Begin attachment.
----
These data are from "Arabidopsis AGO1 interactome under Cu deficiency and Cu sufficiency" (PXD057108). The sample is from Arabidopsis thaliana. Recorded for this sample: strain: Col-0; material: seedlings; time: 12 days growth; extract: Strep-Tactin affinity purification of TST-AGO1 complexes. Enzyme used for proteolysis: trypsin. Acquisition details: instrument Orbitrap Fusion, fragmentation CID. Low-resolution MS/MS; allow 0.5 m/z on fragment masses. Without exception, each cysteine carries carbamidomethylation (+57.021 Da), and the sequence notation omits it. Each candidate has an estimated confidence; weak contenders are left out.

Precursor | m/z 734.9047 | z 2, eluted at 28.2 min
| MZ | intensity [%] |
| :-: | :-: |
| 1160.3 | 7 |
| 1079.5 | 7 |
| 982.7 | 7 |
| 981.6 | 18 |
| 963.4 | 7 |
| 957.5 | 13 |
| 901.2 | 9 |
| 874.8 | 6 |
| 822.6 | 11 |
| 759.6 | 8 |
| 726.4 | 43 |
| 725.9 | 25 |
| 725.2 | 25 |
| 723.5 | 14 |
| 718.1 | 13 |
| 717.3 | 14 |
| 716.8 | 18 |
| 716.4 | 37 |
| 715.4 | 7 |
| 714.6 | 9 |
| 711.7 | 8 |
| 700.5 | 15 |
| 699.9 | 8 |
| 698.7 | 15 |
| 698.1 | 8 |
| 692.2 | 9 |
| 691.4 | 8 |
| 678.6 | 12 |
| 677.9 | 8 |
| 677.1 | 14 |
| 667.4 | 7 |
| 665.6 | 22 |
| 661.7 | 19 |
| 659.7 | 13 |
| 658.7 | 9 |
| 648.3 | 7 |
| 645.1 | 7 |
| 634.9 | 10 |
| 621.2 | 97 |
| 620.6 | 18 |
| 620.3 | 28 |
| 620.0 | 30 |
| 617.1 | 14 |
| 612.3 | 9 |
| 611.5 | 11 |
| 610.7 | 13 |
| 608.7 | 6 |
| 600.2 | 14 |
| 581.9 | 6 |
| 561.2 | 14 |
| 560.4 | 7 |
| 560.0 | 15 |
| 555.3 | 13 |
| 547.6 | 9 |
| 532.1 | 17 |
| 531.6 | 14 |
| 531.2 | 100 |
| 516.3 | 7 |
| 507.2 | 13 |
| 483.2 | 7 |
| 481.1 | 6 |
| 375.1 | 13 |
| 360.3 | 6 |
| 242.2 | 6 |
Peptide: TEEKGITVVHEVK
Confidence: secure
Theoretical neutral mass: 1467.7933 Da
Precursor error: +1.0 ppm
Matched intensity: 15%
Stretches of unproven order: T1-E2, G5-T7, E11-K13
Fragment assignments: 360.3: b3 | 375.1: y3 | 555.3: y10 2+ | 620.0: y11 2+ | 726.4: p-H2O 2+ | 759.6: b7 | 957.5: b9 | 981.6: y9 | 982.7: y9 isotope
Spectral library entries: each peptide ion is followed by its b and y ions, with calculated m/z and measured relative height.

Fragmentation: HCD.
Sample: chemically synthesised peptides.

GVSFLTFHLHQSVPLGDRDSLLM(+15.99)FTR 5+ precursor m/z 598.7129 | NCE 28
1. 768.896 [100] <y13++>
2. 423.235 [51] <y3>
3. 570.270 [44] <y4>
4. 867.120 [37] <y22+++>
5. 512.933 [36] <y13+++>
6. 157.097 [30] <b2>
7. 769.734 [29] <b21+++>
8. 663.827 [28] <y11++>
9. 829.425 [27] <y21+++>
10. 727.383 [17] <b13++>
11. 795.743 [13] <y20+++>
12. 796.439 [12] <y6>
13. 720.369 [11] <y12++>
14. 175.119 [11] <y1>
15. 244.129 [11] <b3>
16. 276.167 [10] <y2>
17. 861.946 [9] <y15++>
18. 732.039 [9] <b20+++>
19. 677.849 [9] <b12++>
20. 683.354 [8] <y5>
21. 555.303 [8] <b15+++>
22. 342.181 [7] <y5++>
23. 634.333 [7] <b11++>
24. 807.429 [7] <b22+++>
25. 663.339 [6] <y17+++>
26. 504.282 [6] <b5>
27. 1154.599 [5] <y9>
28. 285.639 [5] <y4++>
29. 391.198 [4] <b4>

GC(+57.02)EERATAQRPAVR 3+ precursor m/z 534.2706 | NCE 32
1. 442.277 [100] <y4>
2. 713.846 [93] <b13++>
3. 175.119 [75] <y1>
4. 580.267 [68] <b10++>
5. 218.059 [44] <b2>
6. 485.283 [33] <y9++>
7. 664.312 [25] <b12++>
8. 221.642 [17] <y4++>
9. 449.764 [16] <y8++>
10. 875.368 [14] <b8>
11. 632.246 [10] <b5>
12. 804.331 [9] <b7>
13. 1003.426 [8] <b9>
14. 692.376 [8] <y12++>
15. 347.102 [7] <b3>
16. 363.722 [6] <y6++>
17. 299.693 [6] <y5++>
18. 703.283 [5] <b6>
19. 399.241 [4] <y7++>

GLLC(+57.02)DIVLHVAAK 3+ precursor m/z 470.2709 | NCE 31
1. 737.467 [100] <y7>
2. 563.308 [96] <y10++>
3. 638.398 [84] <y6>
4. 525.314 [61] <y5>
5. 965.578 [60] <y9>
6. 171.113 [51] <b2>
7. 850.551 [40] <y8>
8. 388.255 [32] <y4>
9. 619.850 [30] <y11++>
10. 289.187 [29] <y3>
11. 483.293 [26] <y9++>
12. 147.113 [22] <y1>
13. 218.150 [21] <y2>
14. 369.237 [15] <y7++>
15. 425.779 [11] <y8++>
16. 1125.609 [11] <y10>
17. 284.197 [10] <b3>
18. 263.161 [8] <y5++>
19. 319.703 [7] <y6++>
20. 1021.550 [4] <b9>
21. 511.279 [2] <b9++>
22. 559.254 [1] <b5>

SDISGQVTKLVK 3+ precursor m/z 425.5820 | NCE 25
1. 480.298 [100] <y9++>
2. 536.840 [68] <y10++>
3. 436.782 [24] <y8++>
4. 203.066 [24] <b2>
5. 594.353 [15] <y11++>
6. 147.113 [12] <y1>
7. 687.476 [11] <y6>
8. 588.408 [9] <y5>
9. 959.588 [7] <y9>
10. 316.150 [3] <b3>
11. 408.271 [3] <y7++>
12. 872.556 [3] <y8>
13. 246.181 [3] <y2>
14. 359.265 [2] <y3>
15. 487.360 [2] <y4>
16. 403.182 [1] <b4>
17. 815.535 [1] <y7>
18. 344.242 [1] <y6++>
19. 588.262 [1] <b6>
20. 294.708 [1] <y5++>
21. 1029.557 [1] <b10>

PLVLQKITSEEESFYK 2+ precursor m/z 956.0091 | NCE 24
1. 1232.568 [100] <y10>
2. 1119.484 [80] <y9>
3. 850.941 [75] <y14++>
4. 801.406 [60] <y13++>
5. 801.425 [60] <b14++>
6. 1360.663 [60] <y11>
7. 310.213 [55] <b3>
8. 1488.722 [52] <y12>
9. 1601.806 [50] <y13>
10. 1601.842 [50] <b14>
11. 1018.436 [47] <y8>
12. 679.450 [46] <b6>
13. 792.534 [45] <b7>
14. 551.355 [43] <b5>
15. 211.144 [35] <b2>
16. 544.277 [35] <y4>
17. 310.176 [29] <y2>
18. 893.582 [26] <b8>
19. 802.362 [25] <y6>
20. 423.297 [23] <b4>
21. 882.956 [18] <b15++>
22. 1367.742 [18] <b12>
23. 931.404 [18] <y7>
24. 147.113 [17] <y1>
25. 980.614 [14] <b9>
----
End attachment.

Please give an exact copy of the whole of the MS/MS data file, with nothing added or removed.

These data are from "Arabidopsis AGO1 interactome under Cu deficiency and Cu sufficiency" (PXD057108). The sample is from Arabidopsis thaliana. Recorded for this sample: strain: Col-0; material: seedlings; time: 12 days growth; extract: Strep-Tactin affinity purification of TST-AGO1 complexes. Enzyme used for proteolysis: trypsin. Acquisition details: instrument Orbitrap Fusion, fragmentation CID. Low-resolution MS/MS; allow 0.5 m/z on fragment masses. Without exception, each cysteine carries carbamidomethylation (+57.021 Da), and the sequence notation omits it. Each candidate has an estimated confidence; weak contenders are left out.

Precursor | m/z 734.9047 | z 2, eluted at 28.2 min
| MZ | intensity [%] |
| :-: | :-: |
| 1160.3 | 7 |
| 1079.5 | 7 |
| 982.7 | 7 |
| 981.6 | 18 |
| 963.4 | 7 |
| 957.5 | 13 |
| 901.2 | 9 |
| 874.8 | 6 |
| 822.6 | 11 |
| 759.6 | 8 |
| 726.4 | 43 |
| 725.9 | 25 |
| 725.2 | 25 |
| 723.5 | 14 |
| 718.1 | 13 |
| 717.3 | 14 |
| 716.8 | 18 |
| 716.4 | 37 |
| 715.4 | 7 |
| 714.6 | 9 |
| 711.7 | 8 |
| 700.5 | 15 |
| 699.9 | 8 |
| 698.7 | 15 |
| 698.1 | 8 |
| 692.2 | 9 |
| 691.4 | 8 |
| 678.6 | 12 |
| 677.9 | 8 |
| 677.1 | 14 |
| 667.4 | 7 |
| 665.6 | 22 |
| 661.7 | 19 |
| 659.7 | 13 |
| 658.7 | 9 |
| 648.3 | 7 |
| 645.1 | 7 |
| 634.9 | 10 |
| 621.2 | 97 |
| 620.6 | 18 |
| 620.3 | 28 |
| 620.0 | 30 |
| 617.1 | 14 |
| 612.3 | 9 |
| 611.5 | 11 |
| 610.7 | 13 |
| 608.7 | 6 |
| 600.2 | 14 |
| 581.9 | 6 |
| 561.2 | 14 |
| 560.4 | 7 |
| 560.0 | 15 |
| 555.3 | 13 |
| 547.6 | 9 |
| 532.1 | 17 |
| 531.6 | 14 |
| 531.2 | 100 |
| 516.3 | 7 |
| 507.2 | 13 |
| 483.2 | 7 |
| 481.1 | 6 |
| 375.1 | 13 |
| 360.3 | 6 |
| 242.2 | 6 |
Peptide: TEEKGITVVHEVK
Confidence: secure
Theoretical neutral mass: 1467.7933 Da
Precursor error: +1.0 ppm
Matched intensity: 15%
Stretches of unproven order: T1-E2, G5-T7, E11-K13
Fragment assignments: 360.3: b3 | 375.1: y3 | 555.3: y10 2+ | 620.0: y11 2+ | 726.4: p-H2O 2+ | 759.6: b7 | 957.5: b9 | 981.6: y9 | 982.7: y9 isotope
Spectral library entries: each peptide ion is followed by its b and y ions, with calculated m/z and measured relative height.

Fragmentation: HCD.
Sample: chemically synthesised peptides.

GVSFLTFHLHQSVPLGDRDSLLM(+15.99)FTR 5+ precursor m/z 598.7129 | NCE 28
1. 768.896 [100] <y13++>
2. 423.235 [51] <y3>
3. 570.270 [44] <y4>
4. 867.120 [37] <y22+++>
5. 512.933 [36] <y13+++>
6. 157.097 [30] <b2>
7. 769.734 [29] <b21+++>
8. 663.827 [28] <y11++>
9. 829.425 [27] <y21+++>
10. 727.383 [17] <b13++>
11. 795.743 [13] <y20+++>
12. 796.439 [12] <y6>
13. 720.369 [11] <y12++>
14. 175.119 [11] <y1>
15. 244.129 [11] <b3>
16. 276.167 [10] <y2>
17. 861.946 [9] <y15++>
18. 732.039 [9] <b20+++>
19. 677.849 [9] <b12++>
20. 683.354 [8] <y5>
21. 555.303 [8] <b15+++>
22. 342.181 [7] <y5++>
23. 634.333 [7] <b11++>
24. 807.429 [7] <b22+++>
25. 663.339 [6] <y17+++>
26. 504.282 [6] <b5>
27. 1154.599 [5] <y9>
28. 285.639 [5] <y4++>
29. 391.198 [4] <b4>

GC(+57.02)EERATAQRPAVR 3+ precursor m/z 534.2706 | NCE 32
1. 442.277 [100] <y4>
2. 713.846 [93] <b13++>
3. 175.119 [75] <y1>
4. 580.267 [68] <b10++>
5. 218.059 [44] <b2>
6. 485.283 [33] <y9++>
7. 664.312 [25] <b12++>
8. 221.642 [17] <y4++>
9. 449.764 [16] <y8++>
10. 875.368 [14] <b8>
11. 632.246 [10] <b5>
12. 804.331 [9] <b7>
13. 1003.426 [8] <b9>
14. 692.376 [8] <y12++>
15. 347.102 [7] <b3>
16. 363.722 [6] <y6++>
17. 299.693 [6] <y5++>
18. 703.283 [5] <b6>
19. 399.241 [4] <y7++>

GLLC(+57.02)DIVLHVAAK 3+ precursor m/z 470.2709 | NCE 31
1. 737.467 [100] <y7>
2. 563.308 [96] <y10++>
3. 638.398 [84] <y6>
4. 525.314 [61] <y5>
5. 965.578 [60] <y9>
6. 171.113 [51] <b2>
7. 850.551 [40] <y8>
8. 388.255 [32] <y4>
9. 619.850 [30] <y11++>
10. 289.187 [29] <y3>
11. 483.293 [26] <y9++>
12. 147.113 [22] <y1>
13. 218.150 [21] <y2>
14. 369.237 [15] <y7++>
15. 425.779 [11] <y8++>
16. 1125.609 [11] <y10>
17. 284.197 [10] <b3>
18. 263.161 [8] <y5++>
19. 319.703 [7] <y6++>
20. 1021.550 [4] <b9>
21. 511.279 [2] <b9++>
22. 559.254 [1] <b5>

SDISGQVTKLVK 3+ precursor m/z 425.5820 | NCE 25
1. 480.298 [100] <y9++>
2. 536.840 [68] <y10++>
3. 436.782 [24] <y8++>
4. 203.066 [24] <b2>
5. 594.353 [15] <y11++>
6. 147.113 [12] <y1>
7. 687.476 [11] <y6>
8. 588.408 [9] <y5>
9. 959.588 [7] <y9>
10. 316.150 [3] <b3>
11. 408.271 [3] <y7++>
12. 872.556 [3] <y8>
13. 246.181 [3] <y2>
14. 359.265 [2] <y3>
15. 487.360 [2] <y4>
16. 403.182 [1] <b4>
17. 815.535 [1] <y7>
18. 344.242 [1] <y6++>
19. 588.262 [1] <b6>
20. 294.708 [1] <y5++>
21. 1029.557 [1] <b10>

PLVLQKITSEEESFYK 2+ precursor m/z 956.0091 | NCE 24
1. 1232.568 [100] <y10>
2. 1119.484 [80] <y9>
3. 850.941 [75] <y14++>
4. 801.406 [60] <y13++>
5. 801.425 [60] <b14++>
6. 1360.663 [60] <y11>
7. 310.213 [55] <b3>
8. 1488.722 [52] <y12>
9. 1601.806 [50] <y13>
10. 1601.842 [50] <b14>
11. 1018.436 [47] <y8>
12. 679.450 [46] <b6>
13. 792.534 [45] <b7>
14. 551.355 [43] <b5>
15. 211.144 [35] <b2>
16. 544.277 [35] <y4>
17. 310.176 [29] <y2>
18. 893.582 [26] <b8>
19. 802.362 [25] <y6>
20. 423.297 [23] <b4>
21. 882.956 [18] <b15++>
22. 1367.742 [18] <b12>
23. 931.404 [18] <y7>
24. 147.113 [17] <y1>
25. 980.614 [14] <b9>